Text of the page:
The Design of Experiments

A good theory is a good beginning, but it is only that.  Martin Heidegger once wrote, “It is not surprising that we can question Nature.  The amazing thing is that she answers!”  In this unit, we will examine how to design our questions to give Nature the best chance of responding. 


The ideal way to do this is through an experiment.  But in the social sciences (and even in the natural sciences) we cannot always achieve control over all the variables and randomly assign subjects to experimental conditions (these terms will make sense—indeed, they will become your friends—as you work through this unit).  So we will also study quasi-experimental research design.  These are designs which don’t quite stack up to the rigorous demands of the classic experiment, but at least the specific weaknesses of the design are known beforehand and one can hedge the interpretation of the results accordingly.  Besides, as the old joke has it:  “When do you play in a crooked crap game?  When it’s the only game you’ve got.”  And when do you use a less than ideal research design?  When it’s the only one you’ve got.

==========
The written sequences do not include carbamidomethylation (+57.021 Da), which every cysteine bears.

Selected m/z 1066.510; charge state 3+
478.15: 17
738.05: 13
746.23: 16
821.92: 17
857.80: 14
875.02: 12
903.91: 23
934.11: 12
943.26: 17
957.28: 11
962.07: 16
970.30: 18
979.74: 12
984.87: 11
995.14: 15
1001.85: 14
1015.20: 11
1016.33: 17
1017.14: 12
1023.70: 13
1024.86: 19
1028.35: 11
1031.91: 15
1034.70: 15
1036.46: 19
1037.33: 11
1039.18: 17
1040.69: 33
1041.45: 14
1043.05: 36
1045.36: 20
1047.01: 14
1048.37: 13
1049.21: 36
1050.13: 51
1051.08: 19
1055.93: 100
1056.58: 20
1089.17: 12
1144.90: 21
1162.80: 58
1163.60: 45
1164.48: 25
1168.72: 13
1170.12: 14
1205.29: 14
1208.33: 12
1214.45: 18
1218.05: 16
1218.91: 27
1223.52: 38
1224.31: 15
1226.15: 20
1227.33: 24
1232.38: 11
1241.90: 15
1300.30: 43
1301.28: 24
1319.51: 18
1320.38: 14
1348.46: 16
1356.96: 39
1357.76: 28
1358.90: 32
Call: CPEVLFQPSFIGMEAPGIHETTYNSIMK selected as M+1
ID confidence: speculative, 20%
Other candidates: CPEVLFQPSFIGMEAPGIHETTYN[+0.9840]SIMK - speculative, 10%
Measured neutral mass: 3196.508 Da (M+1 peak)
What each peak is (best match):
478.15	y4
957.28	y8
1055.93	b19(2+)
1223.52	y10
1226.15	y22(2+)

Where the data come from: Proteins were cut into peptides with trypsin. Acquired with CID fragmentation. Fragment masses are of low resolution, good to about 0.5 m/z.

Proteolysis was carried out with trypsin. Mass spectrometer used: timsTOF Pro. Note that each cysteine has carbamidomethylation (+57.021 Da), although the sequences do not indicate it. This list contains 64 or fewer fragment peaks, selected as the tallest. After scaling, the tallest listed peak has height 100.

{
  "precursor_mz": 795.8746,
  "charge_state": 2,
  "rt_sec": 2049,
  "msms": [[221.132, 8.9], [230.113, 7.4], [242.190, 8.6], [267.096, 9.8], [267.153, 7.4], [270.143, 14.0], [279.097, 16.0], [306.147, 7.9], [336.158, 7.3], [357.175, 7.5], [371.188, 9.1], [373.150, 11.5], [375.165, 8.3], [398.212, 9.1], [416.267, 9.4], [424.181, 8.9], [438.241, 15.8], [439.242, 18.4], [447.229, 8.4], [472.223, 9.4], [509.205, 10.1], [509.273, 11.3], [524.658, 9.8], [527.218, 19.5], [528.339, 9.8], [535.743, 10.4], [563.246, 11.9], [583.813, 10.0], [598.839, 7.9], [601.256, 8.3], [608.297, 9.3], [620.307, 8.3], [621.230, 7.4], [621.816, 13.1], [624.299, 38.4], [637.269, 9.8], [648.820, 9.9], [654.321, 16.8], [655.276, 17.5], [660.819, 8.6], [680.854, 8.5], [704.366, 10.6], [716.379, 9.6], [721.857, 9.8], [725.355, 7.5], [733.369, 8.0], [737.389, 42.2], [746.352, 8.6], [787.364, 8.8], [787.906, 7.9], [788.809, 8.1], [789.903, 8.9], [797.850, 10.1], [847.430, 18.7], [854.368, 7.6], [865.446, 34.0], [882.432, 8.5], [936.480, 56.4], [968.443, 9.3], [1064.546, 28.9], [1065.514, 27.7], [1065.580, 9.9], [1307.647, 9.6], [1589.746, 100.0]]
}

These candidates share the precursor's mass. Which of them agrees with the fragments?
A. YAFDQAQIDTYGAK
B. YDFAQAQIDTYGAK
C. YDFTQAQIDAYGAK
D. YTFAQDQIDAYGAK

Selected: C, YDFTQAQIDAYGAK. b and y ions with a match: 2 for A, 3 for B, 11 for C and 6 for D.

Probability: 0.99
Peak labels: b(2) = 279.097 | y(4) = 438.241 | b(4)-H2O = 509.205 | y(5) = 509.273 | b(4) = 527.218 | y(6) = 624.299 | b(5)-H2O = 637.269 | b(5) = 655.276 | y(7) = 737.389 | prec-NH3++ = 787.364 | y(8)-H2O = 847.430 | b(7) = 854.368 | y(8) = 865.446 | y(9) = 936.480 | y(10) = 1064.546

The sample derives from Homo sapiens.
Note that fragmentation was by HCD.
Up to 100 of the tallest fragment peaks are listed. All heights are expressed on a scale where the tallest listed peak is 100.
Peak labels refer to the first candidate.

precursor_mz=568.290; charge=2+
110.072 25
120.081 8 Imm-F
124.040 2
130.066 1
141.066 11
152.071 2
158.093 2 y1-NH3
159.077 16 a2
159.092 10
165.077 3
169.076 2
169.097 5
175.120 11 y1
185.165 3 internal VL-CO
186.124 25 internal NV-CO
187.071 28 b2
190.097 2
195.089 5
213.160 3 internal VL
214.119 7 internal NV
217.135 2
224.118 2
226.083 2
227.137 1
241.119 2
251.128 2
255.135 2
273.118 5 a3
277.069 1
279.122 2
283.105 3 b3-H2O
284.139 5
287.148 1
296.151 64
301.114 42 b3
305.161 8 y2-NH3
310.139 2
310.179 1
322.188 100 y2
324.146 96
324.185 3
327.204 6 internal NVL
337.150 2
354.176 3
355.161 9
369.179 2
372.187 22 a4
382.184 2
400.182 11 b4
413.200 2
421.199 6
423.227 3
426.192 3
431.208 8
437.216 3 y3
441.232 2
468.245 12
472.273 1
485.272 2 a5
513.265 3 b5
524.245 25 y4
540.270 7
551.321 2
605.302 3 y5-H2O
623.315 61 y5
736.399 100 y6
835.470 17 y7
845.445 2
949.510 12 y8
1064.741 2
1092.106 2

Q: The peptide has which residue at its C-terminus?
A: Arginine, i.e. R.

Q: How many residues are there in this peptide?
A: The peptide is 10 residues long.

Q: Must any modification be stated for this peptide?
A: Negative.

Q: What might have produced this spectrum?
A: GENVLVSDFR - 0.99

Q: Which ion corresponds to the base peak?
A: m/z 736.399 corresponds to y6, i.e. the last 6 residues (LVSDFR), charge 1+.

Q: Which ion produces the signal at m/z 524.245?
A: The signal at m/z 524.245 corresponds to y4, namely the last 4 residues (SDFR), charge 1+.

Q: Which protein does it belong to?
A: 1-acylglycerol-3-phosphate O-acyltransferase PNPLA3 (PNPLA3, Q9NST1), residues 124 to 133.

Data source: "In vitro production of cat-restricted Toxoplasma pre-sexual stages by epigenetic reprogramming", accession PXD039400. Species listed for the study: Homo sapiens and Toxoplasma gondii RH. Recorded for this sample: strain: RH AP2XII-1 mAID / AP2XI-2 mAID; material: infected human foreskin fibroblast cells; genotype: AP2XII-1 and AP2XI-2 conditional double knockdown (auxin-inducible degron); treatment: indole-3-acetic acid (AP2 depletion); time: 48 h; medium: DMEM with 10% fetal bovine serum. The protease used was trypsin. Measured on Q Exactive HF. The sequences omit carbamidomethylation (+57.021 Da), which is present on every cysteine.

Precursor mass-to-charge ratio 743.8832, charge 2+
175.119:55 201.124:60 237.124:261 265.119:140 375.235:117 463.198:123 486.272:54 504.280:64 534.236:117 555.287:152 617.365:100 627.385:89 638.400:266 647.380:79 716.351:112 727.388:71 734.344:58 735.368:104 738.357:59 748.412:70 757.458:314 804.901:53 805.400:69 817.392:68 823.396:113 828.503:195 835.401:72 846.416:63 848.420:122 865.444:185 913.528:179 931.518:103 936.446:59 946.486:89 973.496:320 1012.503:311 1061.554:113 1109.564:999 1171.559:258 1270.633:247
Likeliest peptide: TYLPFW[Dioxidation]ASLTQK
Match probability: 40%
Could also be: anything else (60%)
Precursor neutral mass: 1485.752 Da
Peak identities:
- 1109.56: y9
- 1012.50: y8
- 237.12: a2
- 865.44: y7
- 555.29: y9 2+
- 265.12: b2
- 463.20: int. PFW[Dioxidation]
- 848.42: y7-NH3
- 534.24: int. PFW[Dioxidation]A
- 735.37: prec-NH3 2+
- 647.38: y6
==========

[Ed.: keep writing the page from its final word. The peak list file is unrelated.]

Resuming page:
Finally, we will consider the ethical values which should also be designed into research. The rights of human subjects must always be protected.  One must consider the principles of beneficence, equity, and respect and the practice of informed consent and confidentiality.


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© 1996 A.J.Filipovitch
Revised 11 March 2005